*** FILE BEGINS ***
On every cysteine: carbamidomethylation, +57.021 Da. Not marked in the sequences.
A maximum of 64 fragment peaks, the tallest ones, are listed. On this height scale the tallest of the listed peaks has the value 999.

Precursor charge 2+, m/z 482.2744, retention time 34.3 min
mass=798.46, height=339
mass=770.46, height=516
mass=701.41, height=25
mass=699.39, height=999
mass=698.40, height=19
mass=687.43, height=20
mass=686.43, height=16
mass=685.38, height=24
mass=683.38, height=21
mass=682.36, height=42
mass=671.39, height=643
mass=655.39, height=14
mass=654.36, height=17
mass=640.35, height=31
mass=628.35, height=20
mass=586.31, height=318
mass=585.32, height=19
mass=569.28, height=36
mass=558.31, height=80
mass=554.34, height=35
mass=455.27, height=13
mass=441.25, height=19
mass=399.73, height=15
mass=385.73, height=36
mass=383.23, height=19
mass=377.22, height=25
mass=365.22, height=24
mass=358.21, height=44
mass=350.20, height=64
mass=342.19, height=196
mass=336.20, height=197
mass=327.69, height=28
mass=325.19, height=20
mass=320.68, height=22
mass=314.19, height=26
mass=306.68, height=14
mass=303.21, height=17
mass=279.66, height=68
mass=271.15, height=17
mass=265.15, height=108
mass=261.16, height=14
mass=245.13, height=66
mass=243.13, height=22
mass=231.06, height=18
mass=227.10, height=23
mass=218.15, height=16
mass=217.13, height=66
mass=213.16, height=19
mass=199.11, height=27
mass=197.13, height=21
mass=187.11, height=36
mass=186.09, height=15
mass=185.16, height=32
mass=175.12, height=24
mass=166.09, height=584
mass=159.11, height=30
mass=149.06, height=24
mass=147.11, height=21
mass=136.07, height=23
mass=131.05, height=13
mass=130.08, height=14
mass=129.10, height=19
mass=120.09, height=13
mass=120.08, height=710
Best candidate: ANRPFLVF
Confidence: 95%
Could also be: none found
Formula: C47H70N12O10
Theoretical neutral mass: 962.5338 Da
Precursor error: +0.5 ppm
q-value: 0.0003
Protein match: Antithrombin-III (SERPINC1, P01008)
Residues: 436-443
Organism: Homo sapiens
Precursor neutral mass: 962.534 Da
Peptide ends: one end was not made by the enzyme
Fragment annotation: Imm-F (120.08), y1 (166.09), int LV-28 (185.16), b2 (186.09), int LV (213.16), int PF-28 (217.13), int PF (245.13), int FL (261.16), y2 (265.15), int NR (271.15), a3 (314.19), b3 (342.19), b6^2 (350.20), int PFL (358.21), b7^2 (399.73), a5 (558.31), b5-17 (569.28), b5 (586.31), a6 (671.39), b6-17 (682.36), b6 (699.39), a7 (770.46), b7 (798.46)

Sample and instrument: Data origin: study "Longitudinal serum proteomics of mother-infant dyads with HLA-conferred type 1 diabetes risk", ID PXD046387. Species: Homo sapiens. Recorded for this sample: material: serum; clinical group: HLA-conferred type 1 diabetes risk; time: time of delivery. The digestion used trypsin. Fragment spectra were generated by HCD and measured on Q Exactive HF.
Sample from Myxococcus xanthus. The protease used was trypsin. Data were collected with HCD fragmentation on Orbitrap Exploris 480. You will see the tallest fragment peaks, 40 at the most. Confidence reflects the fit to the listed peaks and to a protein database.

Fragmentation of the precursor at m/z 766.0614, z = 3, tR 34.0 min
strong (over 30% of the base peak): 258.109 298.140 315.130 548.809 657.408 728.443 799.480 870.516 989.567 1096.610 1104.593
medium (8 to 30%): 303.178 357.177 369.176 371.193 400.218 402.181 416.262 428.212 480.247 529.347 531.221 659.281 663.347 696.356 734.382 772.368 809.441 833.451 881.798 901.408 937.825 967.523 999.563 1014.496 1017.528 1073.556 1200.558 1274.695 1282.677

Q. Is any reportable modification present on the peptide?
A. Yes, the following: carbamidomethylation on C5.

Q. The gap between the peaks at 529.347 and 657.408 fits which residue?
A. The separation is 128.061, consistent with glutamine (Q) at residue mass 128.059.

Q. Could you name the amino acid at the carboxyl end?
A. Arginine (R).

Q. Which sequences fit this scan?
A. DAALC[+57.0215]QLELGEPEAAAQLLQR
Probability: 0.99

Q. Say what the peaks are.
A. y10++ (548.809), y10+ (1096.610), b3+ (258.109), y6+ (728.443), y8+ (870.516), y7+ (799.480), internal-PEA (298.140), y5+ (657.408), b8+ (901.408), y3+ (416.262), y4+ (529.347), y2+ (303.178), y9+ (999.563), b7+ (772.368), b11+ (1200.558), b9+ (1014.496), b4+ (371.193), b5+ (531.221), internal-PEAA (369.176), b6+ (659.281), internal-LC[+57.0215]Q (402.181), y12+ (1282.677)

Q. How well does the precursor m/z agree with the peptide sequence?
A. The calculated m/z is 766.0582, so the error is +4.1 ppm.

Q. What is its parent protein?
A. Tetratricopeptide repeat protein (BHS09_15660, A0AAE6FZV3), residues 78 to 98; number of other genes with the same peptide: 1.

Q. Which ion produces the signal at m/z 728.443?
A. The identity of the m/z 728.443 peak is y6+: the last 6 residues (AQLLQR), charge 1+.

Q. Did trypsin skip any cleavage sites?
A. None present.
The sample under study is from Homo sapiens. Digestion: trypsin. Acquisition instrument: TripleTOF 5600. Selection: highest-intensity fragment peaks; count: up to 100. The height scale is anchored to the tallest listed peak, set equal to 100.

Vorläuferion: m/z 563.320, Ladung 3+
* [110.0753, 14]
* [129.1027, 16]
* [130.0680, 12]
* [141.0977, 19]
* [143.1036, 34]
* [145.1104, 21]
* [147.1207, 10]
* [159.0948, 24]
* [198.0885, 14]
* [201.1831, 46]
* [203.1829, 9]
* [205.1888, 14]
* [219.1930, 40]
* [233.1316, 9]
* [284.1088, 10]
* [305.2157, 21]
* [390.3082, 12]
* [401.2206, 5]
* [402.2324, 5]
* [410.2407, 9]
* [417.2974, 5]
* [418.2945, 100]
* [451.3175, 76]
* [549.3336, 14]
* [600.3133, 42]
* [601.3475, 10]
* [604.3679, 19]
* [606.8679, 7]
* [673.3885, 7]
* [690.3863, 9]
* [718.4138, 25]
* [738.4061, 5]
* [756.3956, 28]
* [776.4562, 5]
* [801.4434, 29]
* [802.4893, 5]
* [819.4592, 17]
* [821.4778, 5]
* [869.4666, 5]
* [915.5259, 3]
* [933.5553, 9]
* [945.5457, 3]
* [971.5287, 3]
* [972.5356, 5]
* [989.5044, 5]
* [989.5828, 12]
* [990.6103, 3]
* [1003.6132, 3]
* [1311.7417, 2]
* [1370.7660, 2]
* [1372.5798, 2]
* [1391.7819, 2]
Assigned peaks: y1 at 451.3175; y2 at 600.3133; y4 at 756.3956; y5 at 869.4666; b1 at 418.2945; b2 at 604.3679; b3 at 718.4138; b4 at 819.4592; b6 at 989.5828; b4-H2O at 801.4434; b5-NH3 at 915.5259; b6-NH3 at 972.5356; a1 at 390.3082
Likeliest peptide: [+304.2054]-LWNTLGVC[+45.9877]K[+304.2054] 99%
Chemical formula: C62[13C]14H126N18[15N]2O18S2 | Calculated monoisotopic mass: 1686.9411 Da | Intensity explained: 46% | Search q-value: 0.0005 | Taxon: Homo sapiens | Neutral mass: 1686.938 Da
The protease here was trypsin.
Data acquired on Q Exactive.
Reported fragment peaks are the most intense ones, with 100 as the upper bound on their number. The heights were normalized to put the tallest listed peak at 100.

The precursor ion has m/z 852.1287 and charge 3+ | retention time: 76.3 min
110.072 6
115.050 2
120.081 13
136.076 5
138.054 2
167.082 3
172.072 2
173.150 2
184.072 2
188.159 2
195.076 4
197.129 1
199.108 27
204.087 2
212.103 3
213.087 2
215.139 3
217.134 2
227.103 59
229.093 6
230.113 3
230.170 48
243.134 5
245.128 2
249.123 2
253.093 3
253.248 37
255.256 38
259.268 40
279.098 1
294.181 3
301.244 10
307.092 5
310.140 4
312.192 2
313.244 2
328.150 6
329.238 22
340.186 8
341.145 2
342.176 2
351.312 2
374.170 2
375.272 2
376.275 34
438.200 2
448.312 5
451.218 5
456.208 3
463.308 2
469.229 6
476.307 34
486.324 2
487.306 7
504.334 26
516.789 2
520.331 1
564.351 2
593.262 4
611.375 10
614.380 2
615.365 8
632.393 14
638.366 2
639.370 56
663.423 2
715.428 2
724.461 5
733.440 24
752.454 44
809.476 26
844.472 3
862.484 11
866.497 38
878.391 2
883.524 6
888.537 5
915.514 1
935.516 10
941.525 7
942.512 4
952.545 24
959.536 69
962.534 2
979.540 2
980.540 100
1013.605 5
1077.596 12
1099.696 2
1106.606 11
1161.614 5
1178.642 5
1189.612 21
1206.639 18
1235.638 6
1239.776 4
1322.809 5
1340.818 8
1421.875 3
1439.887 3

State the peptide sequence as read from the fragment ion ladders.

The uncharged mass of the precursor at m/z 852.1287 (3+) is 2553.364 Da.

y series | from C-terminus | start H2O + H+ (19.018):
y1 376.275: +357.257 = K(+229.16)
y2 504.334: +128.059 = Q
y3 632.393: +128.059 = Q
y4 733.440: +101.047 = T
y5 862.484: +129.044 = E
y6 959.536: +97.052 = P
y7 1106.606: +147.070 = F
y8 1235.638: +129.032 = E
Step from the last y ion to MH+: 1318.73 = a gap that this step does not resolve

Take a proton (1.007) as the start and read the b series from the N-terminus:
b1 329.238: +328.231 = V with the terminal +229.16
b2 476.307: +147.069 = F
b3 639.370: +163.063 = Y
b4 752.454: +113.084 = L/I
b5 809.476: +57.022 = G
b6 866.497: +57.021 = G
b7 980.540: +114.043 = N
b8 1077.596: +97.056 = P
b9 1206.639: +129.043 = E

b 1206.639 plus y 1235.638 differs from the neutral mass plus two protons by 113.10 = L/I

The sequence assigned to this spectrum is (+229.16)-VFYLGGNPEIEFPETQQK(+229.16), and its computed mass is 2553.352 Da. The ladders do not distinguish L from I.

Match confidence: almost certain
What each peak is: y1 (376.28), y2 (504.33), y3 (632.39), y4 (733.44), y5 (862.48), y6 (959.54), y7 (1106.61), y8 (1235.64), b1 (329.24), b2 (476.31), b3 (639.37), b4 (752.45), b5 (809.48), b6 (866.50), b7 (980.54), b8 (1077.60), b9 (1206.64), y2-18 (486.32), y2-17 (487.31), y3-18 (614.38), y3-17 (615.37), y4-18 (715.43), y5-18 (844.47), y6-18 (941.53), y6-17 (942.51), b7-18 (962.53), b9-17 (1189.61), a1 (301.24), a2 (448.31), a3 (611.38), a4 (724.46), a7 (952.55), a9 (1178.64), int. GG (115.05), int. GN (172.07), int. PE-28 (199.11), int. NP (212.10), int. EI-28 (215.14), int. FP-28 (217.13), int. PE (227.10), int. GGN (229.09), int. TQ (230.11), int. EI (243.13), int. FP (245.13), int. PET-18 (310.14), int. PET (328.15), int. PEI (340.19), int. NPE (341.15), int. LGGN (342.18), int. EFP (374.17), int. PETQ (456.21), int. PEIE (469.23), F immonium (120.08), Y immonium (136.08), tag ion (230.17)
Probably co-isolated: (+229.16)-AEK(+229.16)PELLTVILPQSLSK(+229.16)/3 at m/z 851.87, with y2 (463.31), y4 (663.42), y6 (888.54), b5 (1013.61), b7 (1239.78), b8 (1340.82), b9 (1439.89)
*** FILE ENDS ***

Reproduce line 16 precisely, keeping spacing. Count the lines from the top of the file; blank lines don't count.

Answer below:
mass=654.36, height=17